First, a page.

The submission to the FDA for OTC has been delayed because of a paucity of infections detected among the cohorts of asymptomatic people tested so far, Bryant said.
The FDA has previously guided that for an asymptomatic claim, cohorts need to be large enough to detect 20 positives, although a subsequent template for developers specified 10 positive samples in a cohort of no less than 150 enrolled in an "all comers" format, and that developers could also propose strategies to enrich for positives.
On the call, Bryant attributed the lack of positives among asymptomatic people to the firm testing a population that is already intensively screened. "It's harder to find positives when you go to sites that continually test frequently," he said.
Quidel will now submit for a prescription use-only claim for its QuickVue test, so it can at least support a number of studies it previously committed to using a blanket prescription.
The QuickVue and the Sofia analyzer tests apparently use similar base components. The firm has previously disclosed manufacturing targets of 240 million tests on Sofia and 600 million on QuickVue, but Bryant noted on the call that Quidel is not stockpiling inventory in anticipation of an OTC launch at this time. "It's kind of a nice thing, actually. I don't have to hold inventory waiting for [regulatory clearance], because I can use the product elsewhere," he said.
In terms of near-term launches, the rapid immunoassay analyzer formerly known as project Sniffles is now dubbed the Sofia Q and Quidel has validated the manufacturing processes for the instrument and will move to mass production this quarter, Bryant said. This will enable the firm to deliver as many as 100,000 instruments by the end of May.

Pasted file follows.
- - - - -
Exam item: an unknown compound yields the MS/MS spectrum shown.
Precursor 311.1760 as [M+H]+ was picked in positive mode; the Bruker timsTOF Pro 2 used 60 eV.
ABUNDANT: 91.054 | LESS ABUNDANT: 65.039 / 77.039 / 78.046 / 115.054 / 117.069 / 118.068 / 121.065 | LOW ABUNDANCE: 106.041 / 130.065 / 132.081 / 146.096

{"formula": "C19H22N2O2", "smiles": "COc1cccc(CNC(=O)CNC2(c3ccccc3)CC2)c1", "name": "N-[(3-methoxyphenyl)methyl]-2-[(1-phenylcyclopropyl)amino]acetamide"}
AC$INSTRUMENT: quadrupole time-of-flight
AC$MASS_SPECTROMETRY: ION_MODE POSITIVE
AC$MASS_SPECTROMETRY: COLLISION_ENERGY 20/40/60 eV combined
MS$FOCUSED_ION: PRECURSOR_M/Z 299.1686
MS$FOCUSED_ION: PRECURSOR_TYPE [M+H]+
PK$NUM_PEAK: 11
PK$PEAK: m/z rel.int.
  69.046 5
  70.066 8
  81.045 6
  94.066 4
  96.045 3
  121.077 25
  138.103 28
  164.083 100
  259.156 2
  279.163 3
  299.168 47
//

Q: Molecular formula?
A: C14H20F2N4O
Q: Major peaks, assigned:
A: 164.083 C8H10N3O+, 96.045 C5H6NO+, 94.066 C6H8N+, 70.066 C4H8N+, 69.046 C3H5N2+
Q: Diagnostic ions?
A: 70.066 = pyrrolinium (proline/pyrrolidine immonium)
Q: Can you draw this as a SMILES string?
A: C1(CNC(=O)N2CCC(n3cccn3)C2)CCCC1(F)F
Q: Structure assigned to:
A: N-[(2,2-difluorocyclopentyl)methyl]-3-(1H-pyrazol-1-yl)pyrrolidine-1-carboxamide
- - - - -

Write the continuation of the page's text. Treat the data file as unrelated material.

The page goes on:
The Sofia Q "could be applicable [to] retail pharmacies or at-home," he said, but added, "There are a number of locations where because of the smaller volume per site that the Sofia Q with its lower costs would be more applicable." He also noted, "If we've given you the impression that Sophia Q is strictly for at-home here in the US, that's not actually what we're thinking, or [we're] thinking that and several other use cases."
The firm will also submit a finger-stick, point-of-care serology assay on the Sofia analyzer before the end of this quarter and has begun a vaccine study tracking semi-quantitative antibody responses to N, S1, and S2 proteins over time from subjects that have received COVID-19 vaccines, Bryant said.
Quidel also expects to launch its long-awaited Savanna instrument this year. The firm first announced the instrument in 2015, and recently described plans for several small multiplex panel assays.
Savanna began clinical trials earlier this week for a panel targeting influenza A/B, SARS-CoV-2, and respiratory syncytial virus, and Bryant said the firm expects to have a limited launch in 2021. Quidel is expecting to manufacture about 1.2 million cartridges and 30,000 or so Savanna instruments, mainly for the clinical trials. It expects to submit an EUA in the second quarter, and that the product will "have a pretty meaningful impact in 2022," Bryant said.
The firm is also now scaling up to 11 assembly lines for its rapid SARS-CoV-2 viral antigen tests using funding support that includes $65 million from the National Institutes of Health RADx program.